In the 25 years since Concrete first churned through the printing press, the newspaper has been home to countless editors, reporters, writers and copy editors. Although this network of Concrete alumni were once all nestled in Norwich, since graduating the group have spread their wings, with many seeking new pastures abroad. Concrete Travel have spoken to some of these alumni who give their opinions and advice to you on how and why you should pick up your bags and work abroad.
It is a well known fact that living abroad is a beneficial factor in employability. Moving country proves adaptability and flexibility as well as negotiation skills, confidence, resilience and determination; all of which are important transferable skills for the workplace. The 2002-2003 Editor-in-chief of Concrete, Katie Hind, says that she “didn’t realise quite the magnitude of respect you’re given for upping sticks and moving abroad” when she became the Los Angeles Editor for the Mirror newspaper, and moved to Hollywood. “It demonstrates so many important and impressive characteristics,” she says, “Settling in an unknown place […] takes a certain amount of resolve. I also made a new set of contacts and had the opportunity to do some fantastic pieces of work which nobody can ever take away. I think in every single industry – journalism included – working abroad gives you a huge edge over other candidates when getting a job.”
Of course, working abroad is not always that simple. Planning is essential; job-hunting abroad is often more difficult because of visa requirements, which can be challenging to obtain, especially if your desired destination is the USA. Katie says her “one, overriding piece of advice would be to prepare and research. What visa to do you need? Where will you live? Oh, and what’s the deal with a credit rating?”
She also advises those thinking of making the move to ensure they have the finances. “Moving abroad is not cheap,” she warns.
Harriet Farnham agrees that planning is essential. The former Concrete Arts Editor who worked for an educational charity in northern Peru for eight months says that those hoping to do similar work should “be really fussy” when choosing an organisation and should look to “avoid volunteer or internship tourism – it exploits you, disadvantages locals and reinforces imperialist and oppressive power structures.” Researching your organisation and role is crucial. Realising all was it is not as it seemed in the UK is an expensive mistake to make.
Former travel writer, Cameron Tucker, who has lived and worked in Sri Lanka and South Korea suggests this preparation is beneficial to help you settle in. “Looking up the company you’ll be working for, your future bosses, the part of the city/town you’ll be working and living in, even the best eateries in the area,” he says, “will not only paint you a clear picture of your new environment but will also endear you to new colleagues. Showing you have a keen interest in embracing the job and culture doesn’t go unnoticed.”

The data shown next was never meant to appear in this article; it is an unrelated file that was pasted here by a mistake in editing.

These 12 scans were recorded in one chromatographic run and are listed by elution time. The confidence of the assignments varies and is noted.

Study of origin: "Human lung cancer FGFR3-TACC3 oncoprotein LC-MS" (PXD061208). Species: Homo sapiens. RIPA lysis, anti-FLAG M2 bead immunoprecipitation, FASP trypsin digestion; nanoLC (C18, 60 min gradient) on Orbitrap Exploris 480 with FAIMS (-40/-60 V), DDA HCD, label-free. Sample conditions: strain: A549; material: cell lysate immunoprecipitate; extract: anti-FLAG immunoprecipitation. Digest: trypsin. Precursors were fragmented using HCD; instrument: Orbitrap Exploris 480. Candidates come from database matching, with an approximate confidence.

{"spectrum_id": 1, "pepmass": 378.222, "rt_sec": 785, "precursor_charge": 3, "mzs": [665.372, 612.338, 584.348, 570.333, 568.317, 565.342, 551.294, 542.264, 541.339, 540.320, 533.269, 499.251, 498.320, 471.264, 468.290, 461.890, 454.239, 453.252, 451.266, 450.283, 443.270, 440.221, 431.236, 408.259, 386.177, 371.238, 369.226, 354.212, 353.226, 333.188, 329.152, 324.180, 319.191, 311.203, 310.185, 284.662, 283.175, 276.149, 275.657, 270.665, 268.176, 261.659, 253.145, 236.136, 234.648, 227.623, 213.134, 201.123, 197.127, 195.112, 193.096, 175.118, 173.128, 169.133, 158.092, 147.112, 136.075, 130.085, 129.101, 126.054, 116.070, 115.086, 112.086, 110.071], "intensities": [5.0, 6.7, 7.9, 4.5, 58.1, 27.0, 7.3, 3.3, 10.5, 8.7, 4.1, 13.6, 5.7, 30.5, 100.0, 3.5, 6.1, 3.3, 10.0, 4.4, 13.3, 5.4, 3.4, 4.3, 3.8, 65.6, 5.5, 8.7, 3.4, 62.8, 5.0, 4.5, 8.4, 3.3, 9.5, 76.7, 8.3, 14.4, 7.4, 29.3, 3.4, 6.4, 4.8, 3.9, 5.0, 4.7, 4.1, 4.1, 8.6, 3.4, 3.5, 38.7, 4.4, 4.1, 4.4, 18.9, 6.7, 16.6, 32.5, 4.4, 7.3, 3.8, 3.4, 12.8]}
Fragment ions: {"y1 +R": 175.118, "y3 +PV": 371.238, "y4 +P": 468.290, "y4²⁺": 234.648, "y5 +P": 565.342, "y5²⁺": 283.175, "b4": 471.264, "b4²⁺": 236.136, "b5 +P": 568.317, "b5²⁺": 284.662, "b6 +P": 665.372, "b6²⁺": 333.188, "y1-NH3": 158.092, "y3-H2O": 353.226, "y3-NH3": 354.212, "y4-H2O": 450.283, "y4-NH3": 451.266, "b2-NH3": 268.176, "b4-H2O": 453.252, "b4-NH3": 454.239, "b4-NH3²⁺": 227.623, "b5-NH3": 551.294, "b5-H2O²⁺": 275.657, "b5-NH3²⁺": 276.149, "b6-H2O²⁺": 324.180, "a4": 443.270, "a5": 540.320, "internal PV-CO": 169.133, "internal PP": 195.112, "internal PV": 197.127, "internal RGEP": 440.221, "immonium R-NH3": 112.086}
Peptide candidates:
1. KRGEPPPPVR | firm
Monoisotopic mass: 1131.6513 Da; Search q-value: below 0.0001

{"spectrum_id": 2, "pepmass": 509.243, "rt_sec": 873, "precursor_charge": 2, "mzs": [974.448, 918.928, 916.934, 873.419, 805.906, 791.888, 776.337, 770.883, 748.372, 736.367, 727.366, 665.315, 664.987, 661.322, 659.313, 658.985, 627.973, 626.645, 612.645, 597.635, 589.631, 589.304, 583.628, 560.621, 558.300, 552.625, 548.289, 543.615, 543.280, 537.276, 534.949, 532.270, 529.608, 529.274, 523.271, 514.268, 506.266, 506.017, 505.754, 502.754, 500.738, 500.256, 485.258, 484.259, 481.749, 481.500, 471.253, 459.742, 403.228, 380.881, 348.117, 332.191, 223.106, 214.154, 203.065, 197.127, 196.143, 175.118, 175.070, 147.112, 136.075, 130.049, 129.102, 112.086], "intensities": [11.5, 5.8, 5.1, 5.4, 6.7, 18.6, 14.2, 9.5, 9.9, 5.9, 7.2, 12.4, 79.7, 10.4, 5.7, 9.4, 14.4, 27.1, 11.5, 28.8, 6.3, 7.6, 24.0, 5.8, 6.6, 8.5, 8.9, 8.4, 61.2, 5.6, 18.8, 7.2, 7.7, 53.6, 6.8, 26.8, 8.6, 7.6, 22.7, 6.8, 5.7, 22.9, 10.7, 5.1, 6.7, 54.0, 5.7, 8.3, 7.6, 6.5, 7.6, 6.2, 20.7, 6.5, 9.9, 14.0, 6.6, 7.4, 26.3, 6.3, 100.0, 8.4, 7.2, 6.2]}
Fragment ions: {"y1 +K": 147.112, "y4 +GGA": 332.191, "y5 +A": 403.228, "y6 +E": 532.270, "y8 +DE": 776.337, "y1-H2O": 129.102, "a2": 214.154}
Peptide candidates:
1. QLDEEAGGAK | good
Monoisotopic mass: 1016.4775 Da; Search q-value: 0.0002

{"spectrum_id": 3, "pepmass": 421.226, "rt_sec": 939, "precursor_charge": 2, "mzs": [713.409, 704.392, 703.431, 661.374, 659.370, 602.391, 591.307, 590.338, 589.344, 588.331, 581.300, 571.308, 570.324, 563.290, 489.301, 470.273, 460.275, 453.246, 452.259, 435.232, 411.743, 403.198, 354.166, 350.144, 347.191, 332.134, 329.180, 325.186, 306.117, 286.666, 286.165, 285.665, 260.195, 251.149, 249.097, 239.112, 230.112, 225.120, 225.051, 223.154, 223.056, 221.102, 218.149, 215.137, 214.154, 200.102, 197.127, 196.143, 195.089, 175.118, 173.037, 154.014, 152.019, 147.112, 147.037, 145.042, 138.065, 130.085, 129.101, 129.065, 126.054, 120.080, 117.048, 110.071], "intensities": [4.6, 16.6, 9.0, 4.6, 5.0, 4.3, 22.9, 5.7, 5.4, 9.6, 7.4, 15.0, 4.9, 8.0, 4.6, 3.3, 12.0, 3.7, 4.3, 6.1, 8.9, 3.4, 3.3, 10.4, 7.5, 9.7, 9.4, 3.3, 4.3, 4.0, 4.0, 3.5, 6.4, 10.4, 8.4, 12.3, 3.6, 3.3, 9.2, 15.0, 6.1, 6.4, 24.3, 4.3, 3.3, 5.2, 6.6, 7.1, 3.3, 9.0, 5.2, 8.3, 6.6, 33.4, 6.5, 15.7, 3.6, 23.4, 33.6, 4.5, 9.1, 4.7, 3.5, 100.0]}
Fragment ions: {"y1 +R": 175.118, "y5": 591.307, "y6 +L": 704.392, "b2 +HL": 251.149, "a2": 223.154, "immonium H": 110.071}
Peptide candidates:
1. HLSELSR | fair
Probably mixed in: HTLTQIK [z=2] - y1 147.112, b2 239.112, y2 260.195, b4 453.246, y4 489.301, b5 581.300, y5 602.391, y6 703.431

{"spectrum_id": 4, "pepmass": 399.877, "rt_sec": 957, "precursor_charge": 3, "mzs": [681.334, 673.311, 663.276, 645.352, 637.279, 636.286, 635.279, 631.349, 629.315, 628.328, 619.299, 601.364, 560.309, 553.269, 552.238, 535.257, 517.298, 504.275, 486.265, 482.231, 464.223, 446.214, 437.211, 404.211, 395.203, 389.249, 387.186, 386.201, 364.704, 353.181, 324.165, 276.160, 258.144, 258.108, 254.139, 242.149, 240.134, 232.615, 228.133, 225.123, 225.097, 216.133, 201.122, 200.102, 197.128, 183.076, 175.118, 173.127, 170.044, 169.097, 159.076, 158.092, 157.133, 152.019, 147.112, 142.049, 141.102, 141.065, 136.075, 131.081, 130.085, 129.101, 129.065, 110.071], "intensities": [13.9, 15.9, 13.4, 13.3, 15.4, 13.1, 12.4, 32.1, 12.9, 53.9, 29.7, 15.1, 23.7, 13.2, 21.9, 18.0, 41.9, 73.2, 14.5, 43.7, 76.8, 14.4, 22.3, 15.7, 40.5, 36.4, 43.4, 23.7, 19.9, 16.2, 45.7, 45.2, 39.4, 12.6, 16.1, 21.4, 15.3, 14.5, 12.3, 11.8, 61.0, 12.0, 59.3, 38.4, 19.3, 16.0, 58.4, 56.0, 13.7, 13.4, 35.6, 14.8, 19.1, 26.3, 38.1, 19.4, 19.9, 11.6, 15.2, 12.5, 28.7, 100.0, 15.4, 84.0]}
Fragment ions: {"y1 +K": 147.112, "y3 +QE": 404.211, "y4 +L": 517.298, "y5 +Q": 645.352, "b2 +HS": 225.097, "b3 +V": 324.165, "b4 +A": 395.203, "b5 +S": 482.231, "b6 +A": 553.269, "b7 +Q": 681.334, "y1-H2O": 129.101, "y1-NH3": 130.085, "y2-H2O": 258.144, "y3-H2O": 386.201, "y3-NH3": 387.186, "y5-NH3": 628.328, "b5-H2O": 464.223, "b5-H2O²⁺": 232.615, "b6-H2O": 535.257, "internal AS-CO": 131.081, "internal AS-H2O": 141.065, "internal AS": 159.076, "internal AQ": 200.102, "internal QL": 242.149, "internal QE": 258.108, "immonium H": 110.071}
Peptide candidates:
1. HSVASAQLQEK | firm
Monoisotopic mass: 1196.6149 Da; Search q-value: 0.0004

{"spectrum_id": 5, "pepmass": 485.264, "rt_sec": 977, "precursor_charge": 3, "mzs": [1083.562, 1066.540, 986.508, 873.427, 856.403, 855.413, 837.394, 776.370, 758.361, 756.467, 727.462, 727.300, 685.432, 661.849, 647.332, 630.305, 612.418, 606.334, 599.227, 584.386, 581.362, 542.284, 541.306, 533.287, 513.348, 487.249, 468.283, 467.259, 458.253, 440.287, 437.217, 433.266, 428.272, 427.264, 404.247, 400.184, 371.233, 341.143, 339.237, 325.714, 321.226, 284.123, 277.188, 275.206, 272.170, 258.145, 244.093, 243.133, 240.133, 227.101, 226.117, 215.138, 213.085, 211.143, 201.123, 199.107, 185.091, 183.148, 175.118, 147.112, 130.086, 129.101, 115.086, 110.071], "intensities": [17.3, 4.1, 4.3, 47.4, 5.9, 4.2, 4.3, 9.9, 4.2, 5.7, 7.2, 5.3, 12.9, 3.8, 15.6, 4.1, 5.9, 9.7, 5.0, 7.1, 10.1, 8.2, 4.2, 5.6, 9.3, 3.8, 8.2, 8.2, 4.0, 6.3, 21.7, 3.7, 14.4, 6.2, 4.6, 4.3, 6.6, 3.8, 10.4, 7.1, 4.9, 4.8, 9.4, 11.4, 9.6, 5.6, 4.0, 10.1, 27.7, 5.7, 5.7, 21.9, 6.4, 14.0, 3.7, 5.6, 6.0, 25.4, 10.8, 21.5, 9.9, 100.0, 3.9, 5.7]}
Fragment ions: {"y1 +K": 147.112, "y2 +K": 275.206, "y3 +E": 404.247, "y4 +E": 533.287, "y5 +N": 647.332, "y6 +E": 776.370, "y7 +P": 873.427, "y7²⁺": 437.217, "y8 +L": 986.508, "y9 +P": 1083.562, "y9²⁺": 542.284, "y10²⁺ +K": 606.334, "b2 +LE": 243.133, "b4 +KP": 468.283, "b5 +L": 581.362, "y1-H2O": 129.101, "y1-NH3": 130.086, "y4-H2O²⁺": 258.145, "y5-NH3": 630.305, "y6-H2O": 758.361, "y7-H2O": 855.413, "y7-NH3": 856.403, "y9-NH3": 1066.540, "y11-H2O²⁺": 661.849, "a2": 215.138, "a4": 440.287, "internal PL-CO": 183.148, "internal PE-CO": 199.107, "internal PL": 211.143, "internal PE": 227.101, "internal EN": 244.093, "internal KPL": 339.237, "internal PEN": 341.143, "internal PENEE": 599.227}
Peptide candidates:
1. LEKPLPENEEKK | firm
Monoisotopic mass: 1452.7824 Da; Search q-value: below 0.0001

Moreover, Harriet and Katie agree that working abroad is a fantastic experience. Being based in a new location provides easy access to whole new areas of the world to explore as places that once seemed obscure and distant become local. Harriet says that during the organisation’s school holidays she was able to use the time off to travel to Ecuador, Chile, Colombia and Bolivia and she gained friends all over Latin America. Living abroad provides a valuable global network and excuses for countless holidays if you ever make a permanent move home.
Similarly Katie says that her base in LA allowed her travel extensively in the USA: “I could travel anywhere on the West Coast of America quite easily. I fell in love with San Diego, San Francisco was a regular weekend getaway and Las Vegas became my second home (I went 12 times in 15 months – mostly for work – honest).” She also travelled for work to Yosemite National Park, the Superbowl in Arizona, North and South Carolina, Boston and Miami. Working abroad is a way to combine your career with travelling. While most long travelling trips would require you to quit your job, working abroad is a way to really explore a different way of life while continuing your professional life. If you can find a job where local travel is required, like Katie, you can really combine the two.
However, while living abroad has its pros, there also can be cons. Settling in to a new, unknown place is daunting and can be alienating. “The main difference between a holiday and moving abroad,” Katie says, “is that you’re not coming home anytime soon. You have to like it or lump it and in the beginning, that can be tough.” Nevertheless, that is not to say that only the strongest, most confident of characters can take the plunge.
The experience of living abroad is character building, and you will undoubtedly return more self-assured than when you left. As they say, what doesn’t kill you makes you stronger. You might even get a suntan while you’re at it.